Battle Of Shilh Essay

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Looking over the Battle of Shiloh, it was a costly storm of confusion for both sides. The Battle of Shiloh started out with major difficulty for the Union and Confederacy. The fighting began with an attack on Grant’s encampments stationed at Pittsburg Landing. Over 40,000 Confederates emerged from the woods, screaming bloody murder and assailing the unorganized Union force. The Union troops were not positioned by terms of defense, violating the basic camp design of practicality. This mistake led to the first segment of the day’s conflict being put against the Union. They spent nearly half of the first day trying to come to their feet and hold their defensive positions at the Sunken Road and Hornet’s Nest. However, the Rebels fell back shortly …show more content…

This was a fatal mistake on General Beauregard’s behalf. He thought that Buell’s army was miles away, so he rested his troops in preparation to terminate Grant’s army in the morning. Under the cover of night, though, Buell’s Army of the Ohio arrived to reinforce the Yankees. This gave the Union an advantage in size and refreshed troops. In addition, they also gained the element of surprise. Grant pushed his troops against the battered and unaware rebel forces, securing the area of battlefield that was taken, forcing Beauregard back to Corinth. As the battle concluded and Beauregard retreated, Grant’s troops were practically given the Mississippi River Valley. Preceding the chaotic battle, two very different action plans were put into place while unexpected obstacles hindered both sides. Leading up to the hellish battle, an observable Union victory streak took place. The winning spree started when the Army-Navy regiment led by Ulysses S. Grant and Andrew H. Foote successfully penetrated …show more content…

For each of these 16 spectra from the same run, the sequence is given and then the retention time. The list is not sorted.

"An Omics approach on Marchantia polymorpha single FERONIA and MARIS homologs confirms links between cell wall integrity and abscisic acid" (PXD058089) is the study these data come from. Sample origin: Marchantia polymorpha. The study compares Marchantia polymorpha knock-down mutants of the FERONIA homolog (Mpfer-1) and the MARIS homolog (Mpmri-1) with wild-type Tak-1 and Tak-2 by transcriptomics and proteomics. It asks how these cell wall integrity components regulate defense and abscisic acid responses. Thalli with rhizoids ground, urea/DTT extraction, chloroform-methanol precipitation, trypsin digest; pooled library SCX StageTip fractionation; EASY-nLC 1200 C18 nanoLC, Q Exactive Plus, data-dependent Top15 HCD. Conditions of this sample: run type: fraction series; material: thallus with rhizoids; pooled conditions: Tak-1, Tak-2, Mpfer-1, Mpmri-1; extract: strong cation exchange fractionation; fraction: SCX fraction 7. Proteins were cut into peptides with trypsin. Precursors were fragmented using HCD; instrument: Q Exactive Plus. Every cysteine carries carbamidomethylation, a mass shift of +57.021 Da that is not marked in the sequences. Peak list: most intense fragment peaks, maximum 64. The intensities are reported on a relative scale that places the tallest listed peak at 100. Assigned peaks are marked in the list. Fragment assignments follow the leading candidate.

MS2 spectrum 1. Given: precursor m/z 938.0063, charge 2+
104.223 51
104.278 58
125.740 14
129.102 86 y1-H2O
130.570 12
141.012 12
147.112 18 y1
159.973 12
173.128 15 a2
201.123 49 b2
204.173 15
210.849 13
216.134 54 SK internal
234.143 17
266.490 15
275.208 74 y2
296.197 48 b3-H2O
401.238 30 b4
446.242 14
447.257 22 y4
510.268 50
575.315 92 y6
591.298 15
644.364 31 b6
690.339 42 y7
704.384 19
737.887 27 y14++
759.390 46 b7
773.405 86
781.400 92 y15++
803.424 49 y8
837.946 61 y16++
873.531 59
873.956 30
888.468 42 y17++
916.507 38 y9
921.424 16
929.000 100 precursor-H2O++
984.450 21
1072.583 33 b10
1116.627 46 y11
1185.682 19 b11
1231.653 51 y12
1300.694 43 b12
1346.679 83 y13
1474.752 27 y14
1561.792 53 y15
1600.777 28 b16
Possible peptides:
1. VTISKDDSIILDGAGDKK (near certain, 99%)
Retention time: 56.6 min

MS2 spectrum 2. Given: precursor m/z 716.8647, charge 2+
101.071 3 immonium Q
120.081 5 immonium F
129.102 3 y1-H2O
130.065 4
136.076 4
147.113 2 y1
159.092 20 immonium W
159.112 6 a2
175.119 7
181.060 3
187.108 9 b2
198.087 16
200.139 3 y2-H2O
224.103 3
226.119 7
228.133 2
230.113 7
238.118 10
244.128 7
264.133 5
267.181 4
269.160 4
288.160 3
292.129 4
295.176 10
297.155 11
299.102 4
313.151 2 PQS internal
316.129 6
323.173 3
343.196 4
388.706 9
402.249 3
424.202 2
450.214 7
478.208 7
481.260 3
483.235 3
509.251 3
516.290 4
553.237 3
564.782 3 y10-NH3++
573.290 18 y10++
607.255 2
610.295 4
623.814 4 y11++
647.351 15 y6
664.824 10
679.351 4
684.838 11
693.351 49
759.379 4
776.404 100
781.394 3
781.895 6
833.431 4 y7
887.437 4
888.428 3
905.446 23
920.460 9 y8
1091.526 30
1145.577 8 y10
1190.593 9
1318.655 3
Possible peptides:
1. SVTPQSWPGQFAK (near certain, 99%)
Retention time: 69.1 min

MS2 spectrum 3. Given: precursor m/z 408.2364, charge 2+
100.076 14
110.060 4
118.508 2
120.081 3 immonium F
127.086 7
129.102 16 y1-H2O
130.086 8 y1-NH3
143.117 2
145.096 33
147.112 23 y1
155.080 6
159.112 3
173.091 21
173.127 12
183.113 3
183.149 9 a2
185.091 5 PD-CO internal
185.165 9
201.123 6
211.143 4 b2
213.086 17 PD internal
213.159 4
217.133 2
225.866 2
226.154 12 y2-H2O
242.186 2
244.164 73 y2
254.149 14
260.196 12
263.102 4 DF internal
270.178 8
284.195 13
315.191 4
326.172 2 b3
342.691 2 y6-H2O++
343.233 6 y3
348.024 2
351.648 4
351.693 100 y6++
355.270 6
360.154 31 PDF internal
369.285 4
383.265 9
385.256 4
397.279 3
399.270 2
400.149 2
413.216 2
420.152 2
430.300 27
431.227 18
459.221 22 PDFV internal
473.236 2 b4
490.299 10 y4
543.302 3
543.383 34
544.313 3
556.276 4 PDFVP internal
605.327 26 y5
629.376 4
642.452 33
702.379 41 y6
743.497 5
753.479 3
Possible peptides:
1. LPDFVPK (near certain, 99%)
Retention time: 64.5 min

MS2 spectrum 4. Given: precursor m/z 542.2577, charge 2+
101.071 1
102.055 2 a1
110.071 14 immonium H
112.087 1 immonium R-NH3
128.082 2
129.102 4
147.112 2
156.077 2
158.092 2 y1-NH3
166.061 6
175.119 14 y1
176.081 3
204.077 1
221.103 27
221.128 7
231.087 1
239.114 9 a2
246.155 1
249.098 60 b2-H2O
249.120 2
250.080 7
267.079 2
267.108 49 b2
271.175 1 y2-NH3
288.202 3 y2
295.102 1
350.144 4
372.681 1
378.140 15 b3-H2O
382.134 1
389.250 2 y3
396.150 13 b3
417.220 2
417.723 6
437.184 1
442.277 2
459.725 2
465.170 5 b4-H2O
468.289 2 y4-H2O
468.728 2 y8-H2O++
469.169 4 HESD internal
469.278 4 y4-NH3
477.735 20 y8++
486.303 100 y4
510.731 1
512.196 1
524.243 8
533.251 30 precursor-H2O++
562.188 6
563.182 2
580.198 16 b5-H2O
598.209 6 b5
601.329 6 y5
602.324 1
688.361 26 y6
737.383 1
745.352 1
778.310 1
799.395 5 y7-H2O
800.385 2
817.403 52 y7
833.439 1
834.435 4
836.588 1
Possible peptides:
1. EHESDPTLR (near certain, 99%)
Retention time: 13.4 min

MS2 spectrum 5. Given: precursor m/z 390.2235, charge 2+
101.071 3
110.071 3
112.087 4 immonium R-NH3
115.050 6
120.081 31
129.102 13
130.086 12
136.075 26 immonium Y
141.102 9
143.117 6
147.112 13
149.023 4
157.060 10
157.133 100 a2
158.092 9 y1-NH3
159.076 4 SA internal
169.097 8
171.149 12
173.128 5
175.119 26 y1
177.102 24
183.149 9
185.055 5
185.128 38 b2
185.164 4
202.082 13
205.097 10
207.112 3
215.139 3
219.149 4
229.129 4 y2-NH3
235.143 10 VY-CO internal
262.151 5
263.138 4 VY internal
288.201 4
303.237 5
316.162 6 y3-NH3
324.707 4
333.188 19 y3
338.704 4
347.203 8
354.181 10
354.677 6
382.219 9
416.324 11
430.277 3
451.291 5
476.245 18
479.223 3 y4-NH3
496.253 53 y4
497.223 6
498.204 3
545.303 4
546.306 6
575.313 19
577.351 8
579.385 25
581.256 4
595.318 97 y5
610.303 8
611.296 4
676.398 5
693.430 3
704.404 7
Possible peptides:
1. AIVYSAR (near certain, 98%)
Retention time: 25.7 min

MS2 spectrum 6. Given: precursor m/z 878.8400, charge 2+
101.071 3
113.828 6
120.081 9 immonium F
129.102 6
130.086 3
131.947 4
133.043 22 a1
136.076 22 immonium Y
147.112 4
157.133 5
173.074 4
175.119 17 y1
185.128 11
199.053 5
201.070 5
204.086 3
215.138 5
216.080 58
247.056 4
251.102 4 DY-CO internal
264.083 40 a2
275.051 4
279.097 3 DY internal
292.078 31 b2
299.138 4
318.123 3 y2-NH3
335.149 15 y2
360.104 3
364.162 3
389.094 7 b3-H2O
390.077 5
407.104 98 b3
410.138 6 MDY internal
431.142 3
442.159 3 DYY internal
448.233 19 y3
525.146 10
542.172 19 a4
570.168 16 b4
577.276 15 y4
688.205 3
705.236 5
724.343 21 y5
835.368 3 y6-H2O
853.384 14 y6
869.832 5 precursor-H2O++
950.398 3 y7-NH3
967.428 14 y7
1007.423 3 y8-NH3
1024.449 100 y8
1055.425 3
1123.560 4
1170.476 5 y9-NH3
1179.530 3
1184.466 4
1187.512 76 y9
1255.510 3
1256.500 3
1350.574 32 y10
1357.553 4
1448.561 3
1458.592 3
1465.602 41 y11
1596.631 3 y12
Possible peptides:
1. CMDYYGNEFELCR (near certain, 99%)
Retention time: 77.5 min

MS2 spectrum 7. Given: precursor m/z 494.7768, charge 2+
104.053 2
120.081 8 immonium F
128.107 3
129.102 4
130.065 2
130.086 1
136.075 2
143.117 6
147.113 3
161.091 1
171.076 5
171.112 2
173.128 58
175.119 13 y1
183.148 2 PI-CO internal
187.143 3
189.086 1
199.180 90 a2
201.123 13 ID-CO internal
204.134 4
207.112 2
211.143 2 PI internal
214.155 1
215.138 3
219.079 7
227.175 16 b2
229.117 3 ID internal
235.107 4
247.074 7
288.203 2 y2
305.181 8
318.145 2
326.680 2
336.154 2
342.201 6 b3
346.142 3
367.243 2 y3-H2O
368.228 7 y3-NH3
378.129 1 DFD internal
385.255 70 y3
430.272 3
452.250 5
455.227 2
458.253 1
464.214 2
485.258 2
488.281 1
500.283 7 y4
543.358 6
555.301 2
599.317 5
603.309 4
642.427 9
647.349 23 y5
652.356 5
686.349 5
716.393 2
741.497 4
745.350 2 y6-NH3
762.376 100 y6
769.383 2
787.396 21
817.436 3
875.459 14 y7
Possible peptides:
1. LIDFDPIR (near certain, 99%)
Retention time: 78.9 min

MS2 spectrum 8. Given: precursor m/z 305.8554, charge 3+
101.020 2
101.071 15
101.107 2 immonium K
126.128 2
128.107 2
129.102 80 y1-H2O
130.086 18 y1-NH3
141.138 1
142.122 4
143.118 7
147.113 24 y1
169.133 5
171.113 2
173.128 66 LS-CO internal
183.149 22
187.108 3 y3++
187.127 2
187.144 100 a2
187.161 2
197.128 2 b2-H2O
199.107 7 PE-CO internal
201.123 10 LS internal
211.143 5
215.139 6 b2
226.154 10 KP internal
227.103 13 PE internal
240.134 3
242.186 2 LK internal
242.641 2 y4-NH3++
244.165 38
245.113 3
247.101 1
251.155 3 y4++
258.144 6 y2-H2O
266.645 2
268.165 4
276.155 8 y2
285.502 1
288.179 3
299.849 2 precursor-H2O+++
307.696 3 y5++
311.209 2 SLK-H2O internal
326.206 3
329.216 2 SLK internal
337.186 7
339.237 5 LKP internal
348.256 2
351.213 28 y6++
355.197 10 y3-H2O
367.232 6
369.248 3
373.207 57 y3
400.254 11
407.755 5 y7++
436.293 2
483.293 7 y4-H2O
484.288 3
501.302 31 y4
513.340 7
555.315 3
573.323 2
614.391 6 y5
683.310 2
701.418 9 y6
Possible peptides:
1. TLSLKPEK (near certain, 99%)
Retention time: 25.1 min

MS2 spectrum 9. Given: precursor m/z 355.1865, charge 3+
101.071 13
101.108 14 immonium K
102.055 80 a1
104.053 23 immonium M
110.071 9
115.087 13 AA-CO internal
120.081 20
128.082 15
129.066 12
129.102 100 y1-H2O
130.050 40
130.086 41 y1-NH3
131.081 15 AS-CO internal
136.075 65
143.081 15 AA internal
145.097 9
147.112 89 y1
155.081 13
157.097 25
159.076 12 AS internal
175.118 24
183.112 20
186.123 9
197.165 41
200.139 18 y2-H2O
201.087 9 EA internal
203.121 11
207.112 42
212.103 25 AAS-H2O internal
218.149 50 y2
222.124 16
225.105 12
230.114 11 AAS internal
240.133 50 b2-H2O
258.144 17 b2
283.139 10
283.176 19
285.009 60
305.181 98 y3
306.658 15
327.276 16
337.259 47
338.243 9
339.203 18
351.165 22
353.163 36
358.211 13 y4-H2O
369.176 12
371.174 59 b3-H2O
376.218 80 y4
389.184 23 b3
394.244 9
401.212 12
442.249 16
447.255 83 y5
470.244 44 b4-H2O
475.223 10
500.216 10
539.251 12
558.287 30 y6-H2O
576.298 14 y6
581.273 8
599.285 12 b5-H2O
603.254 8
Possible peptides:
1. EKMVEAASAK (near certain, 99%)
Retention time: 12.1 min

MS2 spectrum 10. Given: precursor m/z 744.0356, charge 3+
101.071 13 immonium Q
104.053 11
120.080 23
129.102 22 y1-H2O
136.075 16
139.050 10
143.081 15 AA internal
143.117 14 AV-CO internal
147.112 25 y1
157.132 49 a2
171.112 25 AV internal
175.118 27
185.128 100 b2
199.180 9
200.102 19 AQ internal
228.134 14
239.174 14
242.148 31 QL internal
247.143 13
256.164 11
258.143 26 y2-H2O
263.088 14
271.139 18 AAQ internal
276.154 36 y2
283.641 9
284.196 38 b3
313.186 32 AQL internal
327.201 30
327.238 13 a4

The Hornet’s Nest was an impenetrable oak thicket and a natural defensive strong point. The Confederates made as many as twelve separate charges on this defensive line, not being able to reduce it even slightly until five-thirty in the afternoon (McDonough 1: 1779). The Union was in a slight curve around the Confederates, who were in a block-like frontal assault position throughout. This gave troops at the Hornet’s Nest the chance to start a deadly crossfire at any given moment because of the troop positions. It was at the Hornet’s Nest that Johnston was killed, him dying with a piece of the Rebel spirit. Described as “a perfect tornado of rifle fire” by one survivor, the Sunken Road was a Rebel slaughterhouse. At the Sunken Road, the situation was similar to the Hornet’s Nest. The Union fell back to a little-used farm road on the flank of a peach orchard. There, Braxton Bragg forced two brigades to charge the strong point because he thought they were not being useful. In reality, he ushered troops who were injured and trying to transport dead and wounded off the battlefield into their immediate doom. Not much is known about these battlefields because there were so little survivors. Most of what is known about these clashes is a mess of myth and fact, but the advantages on both sides were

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